"Dale explained why they chose a Cessna Cardinal for their commuter airplane. It is probably the easiest of airplanes to get into and out of the big doors, and there are no struts to dodge."
Dale explained why they chose a Cessna Cardinal for their commuter airplane. It is probably the easiest of airplanes to get into and out of the big doors, and there are no struts to dodge. You do not have to walk on the wing, as you would have to do in a low wing plane. The Cardinal has a very flexible CG, accommodating the four passengers that I met or any of the six backup passengers in the event one is on vacation. It is one of the better Cessna's for visibility. The pilot is sitting farther forward in front of the wing, than if you were in a Cessna 172 or 182 where the pilot seat is under the wing.
For the three commuters, the savings is substantial, dollar wise, against the operation of a motor vehicle for a commute involving at least fifty miles one-way. The cost of driving a car and paying the tolls would exceed the fifteen dollars per day that they pay to share the expenses of the flight.
On an average, Dale estimates that ten to fifteen percent of their flights are IFR. Of that ten or fifteen percent, only 2 percent would be "hard" IFR. "Most of the time, it is just the marine layer" according to Dale who has private and instrument ratings.
The traffic controllers they work with are more than supportive. Dale said there have been times when the traffic controllers have called them, for instance, when they were eight miles from an airport transitioning overhead, recognizing Dale's voice and giving him the required clearance needed to expedite their normal flight procedures. Flying the same pattern, day after day, they have even been told when they are late. The traffic controllers extend professional courtesy while coordinating their flight among the airliners. "It is a very rare instance when they have to flag us off, and they are almost apologetic when this occurs," says Dale "They'll do everything they can to get us back on the approach, and work us in as painlessly as possible."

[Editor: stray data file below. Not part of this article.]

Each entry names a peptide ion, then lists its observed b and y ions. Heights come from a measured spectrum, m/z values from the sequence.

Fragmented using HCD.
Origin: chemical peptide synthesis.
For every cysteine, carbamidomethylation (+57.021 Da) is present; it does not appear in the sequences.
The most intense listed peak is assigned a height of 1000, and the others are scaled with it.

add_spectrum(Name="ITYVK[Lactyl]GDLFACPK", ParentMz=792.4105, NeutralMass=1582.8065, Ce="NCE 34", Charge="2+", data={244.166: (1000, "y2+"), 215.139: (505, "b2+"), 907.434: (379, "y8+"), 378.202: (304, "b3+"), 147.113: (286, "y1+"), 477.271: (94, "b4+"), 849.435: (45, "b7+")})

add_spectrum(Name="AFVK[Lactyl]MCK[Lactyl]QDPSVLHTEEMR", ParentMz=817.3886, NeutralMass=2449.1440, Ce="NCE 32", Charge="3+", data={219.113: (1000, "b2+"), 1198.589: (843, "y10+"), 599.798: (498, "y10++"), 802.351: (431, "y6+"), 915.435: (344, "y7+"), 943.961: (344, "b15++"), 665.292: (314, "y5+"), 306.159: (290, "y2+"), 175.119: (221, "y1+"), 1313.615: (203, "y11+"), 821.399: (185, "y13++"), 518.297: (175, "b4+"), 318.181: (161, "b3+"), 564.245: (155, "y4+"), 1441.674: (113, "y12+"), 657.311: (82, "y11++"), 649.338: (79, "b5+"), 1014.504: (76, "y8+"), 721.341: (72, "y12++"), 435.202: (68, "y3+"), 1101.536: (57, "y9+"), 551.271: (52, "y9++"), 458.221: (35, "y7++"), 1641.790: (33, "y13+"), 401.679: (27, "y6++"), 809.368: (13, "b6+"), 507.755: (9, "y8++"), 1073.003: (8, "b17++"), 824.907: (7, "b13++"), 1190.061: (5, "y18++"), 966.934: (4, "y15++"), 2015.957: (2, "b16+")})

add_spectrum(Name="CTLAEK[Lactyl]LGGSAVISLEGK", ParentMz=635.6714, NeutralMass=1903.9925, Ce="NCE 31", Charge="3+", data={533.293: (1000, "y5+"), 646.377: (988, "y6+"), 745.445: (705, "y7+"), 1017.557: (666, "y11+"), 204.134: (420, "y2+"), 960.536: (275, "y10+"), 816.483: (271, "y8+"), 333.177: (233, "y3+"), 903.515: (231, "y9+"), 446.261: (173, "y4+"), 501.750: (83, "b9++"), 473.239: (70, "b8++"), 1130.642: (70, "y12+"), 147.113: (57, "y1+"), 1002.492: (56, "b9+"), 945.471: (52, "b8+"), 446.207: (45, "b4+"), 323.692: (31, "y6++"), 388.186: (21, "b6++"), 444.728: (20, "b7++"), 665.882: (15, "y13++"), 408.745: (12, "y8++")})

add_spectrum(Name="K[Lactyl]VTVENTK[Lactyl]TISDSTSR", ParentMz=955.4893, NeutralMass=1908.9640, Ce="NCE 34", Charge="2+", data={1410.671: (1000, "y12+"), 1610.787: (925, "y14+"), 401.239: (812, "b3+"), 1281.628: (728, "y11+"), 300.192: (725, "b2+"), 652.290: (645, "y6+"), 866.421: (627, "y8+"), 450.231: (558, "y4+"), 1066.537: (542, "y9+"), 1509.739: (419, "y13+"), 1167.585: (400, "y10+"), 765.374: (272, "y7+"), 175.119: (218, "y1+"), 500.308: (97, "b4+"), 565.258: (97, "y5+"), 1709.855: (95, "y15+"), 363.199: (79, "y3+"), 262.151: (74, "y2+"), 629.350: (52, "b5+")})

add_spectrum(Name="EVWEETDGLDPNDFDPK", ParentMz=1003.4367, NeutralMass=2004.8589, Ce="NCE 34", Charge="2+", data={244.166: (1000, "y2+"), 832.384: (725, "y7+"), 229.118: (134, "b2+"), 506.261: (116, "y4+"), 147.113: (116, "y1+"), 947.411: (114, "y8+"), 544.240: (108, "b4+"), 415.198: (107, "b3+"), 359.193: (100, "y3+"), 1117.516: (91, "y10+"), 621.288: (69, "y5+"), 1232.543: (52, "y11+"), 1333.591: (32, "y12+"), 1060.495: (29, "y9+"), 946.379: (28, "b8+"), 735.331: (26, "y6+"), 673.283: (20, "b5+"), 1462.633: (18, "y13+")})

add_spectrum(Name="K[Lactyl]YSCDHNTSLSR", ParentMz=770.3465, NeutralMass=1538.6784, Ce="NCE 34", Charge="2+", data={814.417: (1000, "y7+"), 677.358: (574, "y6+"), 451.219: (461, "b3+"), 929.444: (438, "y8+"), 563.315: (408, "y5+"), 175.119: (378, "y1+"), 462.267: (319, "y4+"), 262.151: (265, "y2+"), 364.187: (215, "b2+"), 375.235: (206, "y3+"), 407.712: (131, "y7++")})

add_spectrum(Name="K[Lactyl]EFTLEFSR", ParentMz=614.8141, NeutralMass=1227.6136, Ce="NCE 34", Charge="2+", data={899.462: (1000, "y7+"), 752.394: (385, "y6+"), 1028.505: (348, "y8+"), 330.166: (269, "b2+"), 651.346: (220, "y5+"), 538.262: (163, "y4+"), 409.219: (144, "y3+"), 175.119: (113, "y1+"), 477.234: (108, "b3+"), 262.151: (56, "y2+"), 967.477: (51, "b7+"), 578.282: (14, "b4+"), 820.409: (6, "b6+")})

No plans have been made as yet, for the day that Dale Ploung retires (in a little over two years). There is, however, another pilot, Ed Pedroza, in the group. Dale commented that six of his past commuters have learned to fly, and three had purchased their own airplanes. There was a two or three-year period where they had two planes, and could alternate between the two for their commuter flight. "It made it much easier when one plane was down for service or maintenance," according to Dale. For the commuters, the price is worth the chance to spend more time with their families. They agree that they like their view of a morning sunrise much better than the view they'd get by car. Talk about pretty sights, you can just imagine popping over a marine layer and seeing the sun reflecting on the tops of the clouds. It's just a great way to start your day!
That's it for the article!
This is the view out our front window.
Early morning sights
This is what we are trying to avoid.
The view is great.
Sometimes you wonder what people are thinking
A burning building on our flight home (8-22-2000)
Unusual Float Plane